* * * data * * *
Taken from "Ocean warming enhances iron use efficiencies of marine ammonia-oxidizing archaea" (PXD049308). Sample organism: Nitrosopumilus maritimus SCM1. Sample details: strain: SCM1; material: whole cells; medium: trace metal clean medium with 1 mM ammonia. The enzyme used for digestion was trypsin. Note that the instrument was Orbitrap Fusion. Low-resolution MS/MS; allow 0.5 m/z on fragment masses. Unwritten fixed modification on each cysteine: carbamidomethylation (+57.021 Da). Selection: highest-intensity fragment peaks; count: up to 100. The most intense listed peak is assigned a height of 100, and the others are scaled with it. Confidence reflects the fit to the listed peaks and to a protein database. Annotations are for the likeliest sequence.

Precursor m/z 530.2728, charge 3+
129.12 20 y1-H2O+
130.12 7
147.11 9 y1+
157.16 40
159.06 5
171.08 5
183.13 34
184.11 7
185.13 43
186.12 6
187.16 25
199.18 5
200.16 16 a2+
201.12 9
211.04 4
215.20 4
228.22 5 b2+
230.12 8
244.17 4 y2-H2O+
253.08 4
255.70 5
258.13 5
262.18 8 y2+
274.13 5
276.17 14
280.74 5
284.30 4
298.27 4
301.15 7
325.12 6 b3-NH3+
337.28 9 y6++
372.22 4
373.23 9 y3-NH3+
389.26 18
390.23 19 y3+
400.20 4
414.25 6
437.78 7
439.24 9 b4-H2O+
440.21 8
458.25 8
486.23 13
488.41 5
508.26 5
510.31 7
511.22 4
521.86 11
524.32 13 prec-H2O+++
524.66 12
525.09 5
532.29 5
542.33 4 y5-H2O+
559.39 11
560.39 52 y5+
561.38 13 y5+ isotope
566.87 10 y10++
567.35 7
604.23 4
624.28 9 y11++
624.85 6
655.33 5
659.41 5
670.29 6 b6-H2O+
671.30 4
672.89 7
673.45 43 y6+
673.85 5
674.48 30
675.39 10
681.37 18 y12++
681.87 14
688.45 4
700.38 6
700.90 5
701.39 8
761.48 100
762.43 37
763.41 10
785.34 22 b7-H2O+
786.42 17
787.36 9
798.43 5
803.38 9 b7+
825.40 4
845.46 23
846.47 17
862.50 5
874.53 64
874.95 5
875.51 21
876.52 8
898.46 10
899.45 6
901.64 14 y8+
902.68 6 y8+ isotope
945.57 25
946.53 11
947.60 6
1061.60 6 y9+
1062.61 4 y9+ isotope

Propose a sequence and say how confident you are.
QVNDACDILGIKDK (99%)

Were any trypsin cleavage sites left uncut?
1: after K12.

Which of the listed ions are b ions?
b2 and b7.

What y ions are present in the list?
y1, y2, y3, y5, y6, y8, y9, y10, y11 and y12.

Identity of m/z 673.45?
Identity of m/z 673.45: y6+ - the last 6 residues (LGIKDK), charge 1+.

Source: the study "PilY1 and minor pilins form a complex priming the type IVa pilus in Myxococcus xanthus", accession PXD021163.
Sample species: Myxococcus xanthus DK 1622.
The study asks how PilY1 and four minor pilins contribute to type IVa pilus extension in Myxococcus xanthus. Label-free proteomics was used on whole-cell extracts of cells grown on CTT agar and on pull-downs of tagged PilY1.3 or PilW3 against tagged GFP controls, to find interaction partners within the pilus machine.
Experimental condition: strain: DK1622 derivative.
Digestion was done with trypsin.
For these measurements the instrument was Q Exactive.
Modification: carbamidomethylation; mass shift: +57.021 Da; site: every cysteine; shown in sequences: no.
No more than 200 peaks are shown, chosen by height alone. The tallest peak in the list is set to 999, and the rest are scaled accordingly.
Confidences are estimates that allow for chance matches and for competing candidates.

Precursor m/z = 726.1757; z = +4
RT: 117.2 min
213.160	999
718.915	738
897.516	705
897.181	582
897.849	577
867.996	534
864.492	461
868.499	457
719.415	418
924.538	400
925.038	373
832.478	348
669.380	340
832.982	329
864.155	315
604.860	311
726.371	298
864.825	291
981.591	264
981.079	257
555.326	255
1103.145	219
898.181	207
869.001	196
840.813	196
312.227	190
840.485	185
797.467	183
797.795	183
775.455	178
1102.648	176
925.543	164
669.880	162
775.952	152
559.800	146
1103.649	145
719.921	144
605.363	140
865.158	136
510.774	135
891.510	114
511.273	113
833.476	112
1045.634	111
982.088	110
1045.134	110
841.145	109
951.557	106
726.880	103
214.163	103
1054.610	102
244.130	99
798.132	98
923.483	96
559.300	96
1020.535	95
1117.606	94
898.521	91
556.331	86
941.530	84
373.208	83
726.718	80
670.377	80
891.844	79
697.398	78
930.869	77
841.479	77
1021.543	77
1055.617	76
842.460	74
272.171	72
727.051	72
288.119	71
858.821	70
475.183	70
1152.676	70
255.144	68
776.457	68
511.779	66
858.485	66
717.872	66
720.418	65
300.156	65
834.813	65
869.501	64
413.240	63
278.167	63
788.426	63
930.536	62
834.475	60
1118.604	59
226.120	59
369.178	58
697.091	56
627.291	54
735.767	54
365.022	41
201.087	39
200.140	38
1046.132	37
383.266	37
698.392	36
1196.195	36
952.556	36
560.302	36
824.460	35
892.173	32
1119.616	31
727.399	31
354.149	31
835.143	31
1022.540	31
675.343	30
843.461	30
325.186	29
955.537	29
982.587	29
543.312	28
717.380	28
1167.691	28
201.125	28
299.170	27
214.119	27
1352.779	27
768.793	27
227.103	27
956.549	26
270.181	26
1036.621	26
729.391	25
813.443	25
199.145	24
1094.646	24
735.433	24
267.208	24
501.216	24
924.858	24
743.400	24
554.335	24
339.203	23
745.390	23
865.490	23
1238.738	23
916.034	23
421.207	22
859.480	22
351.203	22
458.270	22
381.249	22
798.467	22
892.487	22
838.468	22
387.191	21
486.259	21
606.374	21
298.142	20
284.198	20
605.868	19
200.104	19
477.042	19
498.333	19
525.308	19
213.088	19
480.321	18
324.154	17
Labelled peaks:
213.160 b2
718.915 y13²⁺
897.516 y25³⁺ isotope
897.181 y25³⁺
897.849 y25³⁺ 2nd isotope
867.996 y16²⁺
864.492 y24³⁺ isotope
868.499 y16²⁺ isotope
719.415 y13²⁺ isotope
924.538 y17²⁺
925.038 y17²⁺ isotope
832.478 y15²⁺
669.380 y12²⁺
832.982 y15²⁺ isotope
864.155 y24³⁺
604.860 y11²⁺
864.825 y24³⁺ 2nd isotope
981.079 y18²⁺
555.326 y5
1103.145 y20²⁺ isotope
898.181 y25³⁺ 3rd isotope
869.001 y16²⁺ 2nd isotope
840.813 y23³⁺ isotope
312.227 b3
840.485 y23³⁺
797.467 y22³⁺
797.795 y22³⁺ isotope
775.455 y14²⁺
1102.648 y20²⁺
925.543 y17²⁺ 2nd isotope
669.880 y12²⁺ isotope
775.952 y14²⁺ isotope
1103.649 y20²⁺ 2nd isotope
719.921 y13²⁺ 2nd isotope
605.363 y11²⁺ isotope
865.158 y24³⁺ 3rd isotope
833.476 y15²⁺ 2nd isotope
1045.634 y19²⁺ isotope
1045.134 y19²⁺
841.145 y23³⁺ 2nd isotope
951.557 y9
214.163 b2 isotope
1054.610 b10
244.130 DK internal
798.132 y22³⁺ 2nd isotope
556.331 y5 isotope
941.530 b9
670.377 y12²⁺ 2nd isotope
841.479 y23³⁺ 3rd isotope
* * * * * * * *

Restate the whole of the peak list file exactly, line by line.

Taken from "Ocean warming enhances iron use efficiencies of marine ammonia-oxidizing archaea" (PXD049308). Sample organism: Nitrosopumilus maritimus SCM1. Sample details: strain: SCM1; material: whole cells; medium: trace metal clean medium with 1 mM ammonia. The enzyme used for digestion was trypsin. Note that the instrument was Orbitrap Fusion. Low-resolution MS/MS; allow 0.5 m/z on fragment masses. Unwritten fixed modification on each cysteine: carbamidomethylation (+57.021 Da). Selection: highest-intensity fragment peaks; count: up to 100. The most intense listed peak is assigned a height of 100, and the others are scaled with it. Confidence reflects the fit to the listed peaks and to a protein database. Annotations are for the likeliest sequence.

Precursor m/z 530.2728, charge 3+
129.12 20 y1-H2O+
130.12 7
147.11 9 y1+
157.16 40
159.06 5
171.08 5
183.13 34
184.11 7
185.13 43
186.12 6
187.16 25
199.18 5
200.16 16 a2+
201.12 9
211.04 4
215.20 4
228.22 5 b2+
230.12 8
244.17 4 y2-H2O+
253.08 4
255.70 5
258.13 5
262.18 8 y2+
274.13 5
276.17 14
280.74 5
284.30 4
298.27 4
301.15 7
325.12 6 b3-NH3+
337.28 9 y6++
372.22 4
373.23 9 y3-NH3+
389.26 18
390.23 19 y3+
400.20 4
414.25 6
437.78 7
439.24 9 b4-H2O+
440.21 8
458.25 8
486.23 13
488.41 5
508.26 5
510.31 7
511.22 4
521.86 11
524.32 13 prec-H2O+++
524.66 12
525.09 5
532.29 5
542.33 4 y5-H2O+
559.39 11
560.39 52 y5+
561.38 13 y5+ isotope
566.87 10 y10++
567.35 7
604.23 4
624.28 9 y11++
624.85 6
655.33 5
659.41 5
670.29 6 b6-H2O+
671.30 4
672.89 7
673.45 43 y6+
673.85 5
674.48 30
675.39 10
681.37 18 y12++
681.87 14
688.45 4
700.38 6
700.90 5
701.39 8
761.48 100
762.43 37
763.41 10
785.34 22 b7-H2O+
786.42 17
787.36 9
798.43 5
803.38 9 b7+
825.40 4
845.46 23
846.47 17
862.50 5
874.53 64
874.95 5
875.51 21
876.52 8
898.46 10
899.45 6
901.64 14 y8+
902.68 6 y8+ isotope
945.57 25
946.53 11
947.60 6
1061.60 6 y9+
1062.61 4 y9+ isotope

Propose a sequence and say how confident you are.
QVNDACDILGIKDK (99%)

Were any trypsin cleavage sites left uncut?
1: after K12.

Which of the listed ions are b ions?
b2 and b7.

What y ions are present in the list?
y1, y2, y3, y5, y6, y8, y9, y10, y11 and y12.

Identity of m/z 673.45?
Identity of m/z 673.45: y6+ - the last 6 residues (LGIKDK), charge 1+.

Source: the study "PilY1 and minor pilins form a complex priming the type IVa pilus in Myxococcus xanthus", accession PXD021163.
Sample species: Myxococcus xanthus DK 1622.
The study asks how PilY1 and four minor pilins contribute to type IVa pilus extension in Myxococcus xanthus. Label-free proteomics was used on whole-cell extracts of cells grown on CTT agar and on pull-downs of tagged PilY1.3 or PilW3 against tagged GFP controls, to find interaction partners within the pilus machine.
Experimental condition: strain: DK1622 derivative.
Digestion was done with trypsin.
For these measurements the instrument was Q Exactive.
Modification: carbamidomethylation; mass shift: +57.021 Da; site: every cysteine; shown in sequences: no.
No more than 200 peaks are shown, chosen by height alone. The tallest peak in the list is set to 999, and the rest are scaled accordingly.
Confidences are estimates that allow for chance matches and for competing candidates.

Precursor m/z = 726.1757; z = +4
RT: 117.2 min
213.160	999
718.915	738
897.516	705
897.181	582
897.849	577
867.996	534
864.492	461
868.499	457
719.415	418
924.538	400
925.038	373
832.478	348
669.380	340
832.982	329
864.155	315
604.860	311
726.371	298
864.825	291
981.591	264
981.079	257
555.326	255
1103.145	219
898.181	207
869.001	196
840.813	196
312.227	190
840.485	185
797.467	183
797.795	183
775.455	178
1102.648	176
925.543	164
669.880	162
775.952	152
559.800	146
1103.649	145
719.921	144
605.363	140
865.158	136
510.774	135
891.510	114
511.273	113
833.476	112
1045.634	111
982.088	110
1045.134	110
841.145	109
951.557	106
726.880	103
214.163	103
1054.610	102
244.130	99
798.132	98
923.483	96
559.300	96
1020.535	95
1117.606	94
898.521	91
556.331	86
941.530	84
373.208	83
726.718	80
670.377	80
891.844	79
697.398	78
930.869	77
841.479	77
1021.543	77
1055.617	76
842.460	74
272.171	72
727.051	72
288.119	71
858.821	70
475.183	70
1152.676	70
255.144	68
776.457	68
511.779	66
858.485	66
717.872	66
720.418	65
300.156	65
834.813	65
869.501	64
413.240	63
278.167	63
788.426	63
930.536	62
834.475	60
1118.604	59
226.120	59
369.178	58
697.091	56
627.291	54
735.767	54
365.022	41
201.087	39
200.140	38
1046.132	37
383.266	37
698.392	36
1196.195	36
952.556	36
560.302	36
824.460	35
892.173	32
1119.616	31
727.399	31
354.149	31
835.143	31
1022.540	31
675.343	30
843.461	30
325.186	29
955.537	29
982.587	29
543.312	28
717.380	28
1167.691	28
201.125	28
299.170	27
214.119	27
1352.779	27
768.793	27
227.103	27
956.549	26
270.181	26
1036.621	26
729.391	25
813.443	25
199.145	24
1094.646	24
735.433	24
267.208	24
501.216	24
924.858	24
743.400	24
554.335	24
339.203	23
745.390	23
865.490	23
1238.738	23
916.034	23
421.207	22
859.480	22
351.203	22
458.270	22
381.249	22
798.467	22
892.487	22
838.468	22
387.191	21
486.259	21
606.374	21
298.142	20
284.198	20
605.868	19
200.104	19
477.042	19
498.333	19
525.308	19
213.088	19
480.321	18
324.154	17
Labelled peaks:
213.160 b2
718.915 y13²⁺
897.516 y25³⁺ isotope
897.181 y25³⁺
897.849 y25³⁺ 2nd isotope
867.996 y16²⁺
864.492 y24³⁺ isotope
868.499 y16²⁺ isotope
719.415 y13²⁺ isotope
924.538 y17²⁺
925.038 y17²⁺ isotope
832.478 y15²⁺
669.380 y12²⁺
832.982 y15²⁺ isotope
864.155 y24³⁺
604.860 y11²⁺
864.825 y24³⁺ 2nd isotope
981.079 y18²⁺
555.326 y5
1103.145 y20²⁺ isotope
898.181 y25³⁺ 3rd isotope
869.001 y16²⁺ 2nd isotope
840.813 y23³⁺ isotope
312.227 b3
840.485 y23³⁺
797.467 y22³⁺
797.795 y22³⁺ isotope
775.455 y14²⁺
1102.648 y20²⁺
925.543 y17²⁺ 2nd isotope
669.880 y12²⁺ isotope
775.952 y14²⁺ isotope
1103.649 y20²⁺ 2nd isotope
719.921 y13²⁺ 2nd isotope
605.363 y11²⁺ isotope
865.158 y24³⁺ 3rd isotope
833.476 y15²⁺ 2nd isotope
1045.634 y19²⁺ isotope
1045.134 y19²⁺
841.145 y23³⁺ 2nd isotope
951.557 y9
214.163 b2 isotope
1054.610 b10
244.130 DK internal
798.132 y22³⁺ 2nd isotope
556.331 y5 isotope
941.530 b9
670.377 y12²⁺ 2nd isotope
841.479 y23³⁺ 3rd isotope